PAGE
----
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Is evolving from four legged mammals to two legged, upstanding examples of humanity, the reason why we humans have found it difficult to deal with the stresses and strains of life that impacts the human body? Does using two legs instead of four, stretching our neck to achieve impossible angles, bending our legs and backs constantly, give us reasons to run to physiotherapists – sometimes on a daily basis? The history of humanity is replete with health problems – especially those that affect the neck, back and legs. Could this have anything to do with that fact that man was not physically designed to get up on his hind legs and starting walking on two limbs instead of four?

Evolutionary fall-out for humans

"When our earliest ancestors started walking on two legs, they took the first steps toward becoming human," said lead researcher Michael Sockol of UC Davis, Jul 20, 2007. According to Sokol, “Fossil and molecular evidence suggests the earliest ancestors of the human family lived in forested areas in equatorial Africa in the late Miocene era some 8 to 10 million years ago, when changes in climate may have increased the distance between food patches. That would have forced early hominids to travel longer distances on the ground and favoured those who could cover more ground using less energy.”

According to the Smithsonian’s Science/Nature magazine (Aug 6, 2012), “It's not until the emergence of H. erectus 1.89 million years ago that hominids grew tall, evolved long legs and became completely terrestrial creatures. While the timeline of the evolution of upright walking is well understood, why hominids took their first bipedal steps is not.”

The curse of the modern man: injuries and diseases affecting the spine

“Back pain is the largest contributor to disability worldwide”, according to the most recent Global Burden of Disease study. So, why do so many of us suffer from back pain? Research suggests that evolutionary biology has pointers that could help to solve the mysteries of lower back pain. Hence, walking easily and swiftly, is compromised. As is sitting still, in one place, as in offices! Generally, back issues also affect the lower limbs – unless of course we just happen to injure them separately.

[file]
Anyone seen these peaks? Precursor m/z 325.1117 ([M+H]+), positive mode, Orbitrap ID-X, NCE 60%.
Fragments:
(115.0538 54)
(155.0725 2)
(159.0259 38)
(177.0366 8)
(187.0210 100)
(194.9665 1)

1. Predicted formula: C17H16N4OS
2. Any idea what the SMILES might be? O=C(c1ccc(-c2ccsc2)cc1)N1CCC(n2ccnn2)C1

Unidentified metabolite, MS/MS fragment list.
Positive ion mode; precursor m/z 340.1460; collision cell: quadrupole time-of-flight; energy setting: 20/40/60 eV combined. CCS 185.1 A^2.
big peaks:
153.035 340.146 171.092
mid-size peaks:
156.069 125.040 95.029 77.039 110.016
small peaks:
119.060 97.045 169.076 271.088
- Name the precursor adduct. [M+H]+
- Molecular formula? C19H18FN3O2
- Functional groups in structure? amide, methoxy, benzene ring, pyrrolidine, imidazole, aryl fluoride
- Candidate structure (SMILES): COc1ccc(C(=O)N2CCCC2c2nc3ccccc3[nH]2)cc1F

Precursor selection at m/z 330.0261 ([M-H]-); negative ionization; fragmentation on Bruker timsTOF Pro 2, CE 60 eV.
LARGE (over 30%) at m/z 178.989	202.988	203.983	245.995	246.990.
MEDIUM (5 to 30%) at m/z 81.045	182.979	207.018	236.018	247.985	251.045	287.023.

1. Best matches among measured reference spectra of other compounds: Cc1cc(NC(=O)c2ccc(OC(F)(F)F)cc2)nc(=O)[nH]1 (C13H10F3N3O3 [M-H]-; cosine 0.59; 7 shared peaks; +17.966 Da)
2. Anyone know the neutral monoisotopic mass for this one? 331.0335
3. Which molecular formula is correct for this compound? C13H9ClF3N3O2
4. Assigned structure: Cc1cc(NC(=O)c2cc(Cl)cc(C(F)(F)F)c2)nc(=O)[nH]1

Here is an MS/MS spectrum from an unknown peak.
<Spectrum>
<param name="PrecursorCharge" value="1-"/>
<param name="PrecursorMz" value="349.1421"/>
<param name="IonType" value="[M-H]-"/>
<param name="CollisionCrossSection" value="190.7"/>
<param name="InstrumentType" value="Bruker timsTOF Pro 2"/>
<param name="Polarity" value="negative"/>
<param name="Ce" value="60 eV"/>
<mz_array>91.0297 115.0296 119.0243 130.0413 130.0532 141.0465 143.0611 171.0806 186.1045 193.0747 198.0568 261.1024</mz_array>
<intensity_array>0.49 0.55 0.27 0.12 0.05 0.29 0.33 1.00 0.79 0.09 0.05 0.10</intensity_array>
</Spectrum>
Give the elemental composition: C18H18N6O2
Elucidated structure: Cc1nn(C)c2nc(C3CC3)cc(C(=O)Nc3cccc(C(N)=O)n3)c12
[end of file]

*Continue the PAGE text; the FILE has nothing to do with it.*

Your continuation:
Lower back pain can and does affect people of all ages, but according to Kimberly Plomp (a human evolution researcher in the Department of Archaeology at Simon Fraser University), “there are many different factors, including human evolution that could influence whether someone is going to develop pathologies that would lead to back pain.”

Plomp explains that the “’rapid” evolution of humans' ability to walk on two legs may have a significant impact on human health. The gain of humans walking upright might have come with its own set of pain – namely in the lower back.

What good can a physiotherapist do you?

Most of us appreciate and understand the pain, lack of mobility and psychologically debilitating impact on your health and well-being after an accident, illness, disease, post-surgical after- effects or just from the various issues that come your way as you age. Other than medical interventions, one of the key methods of getting you back to better physical shape and psychological equilibrium is through physiotherapy.

A physiotherapist will treat a patient using a range of manipulation, massage techniques, electrical therapies and exercise - to heal and restore movement. They treat back and neck pain, sciatica, arthritis, swelling in the joints, repetitive strain injury, sports injuries and cartilage, ligament and tendon damage. While many of these don’t directly impact the skeleton, they involve a range of muscles, tendons, ligaments and nerves that are attached to the bones of the human body. These are what the physio treats and aims to heal.

Trained and experienced physiotherapists can help you on the road to faster recovery through personalized attention and treatment. Specialist teams can help to manage your pain, improve stability, strengthen muscles and maintain balance and movement. Qualified physiotherapists can help you in your recovery and rehabilitation process through physiotherapy treatment that suits your needs the best.

Types of physiotherapy

  • Orthopedic physiotherapy
  • Neurological physiotherapy
  • Sports physiotherapy
  • Post-operative physiotherapy
  • Specialized manipulative physiotherapy
  • Chest/cardiac physiotherapy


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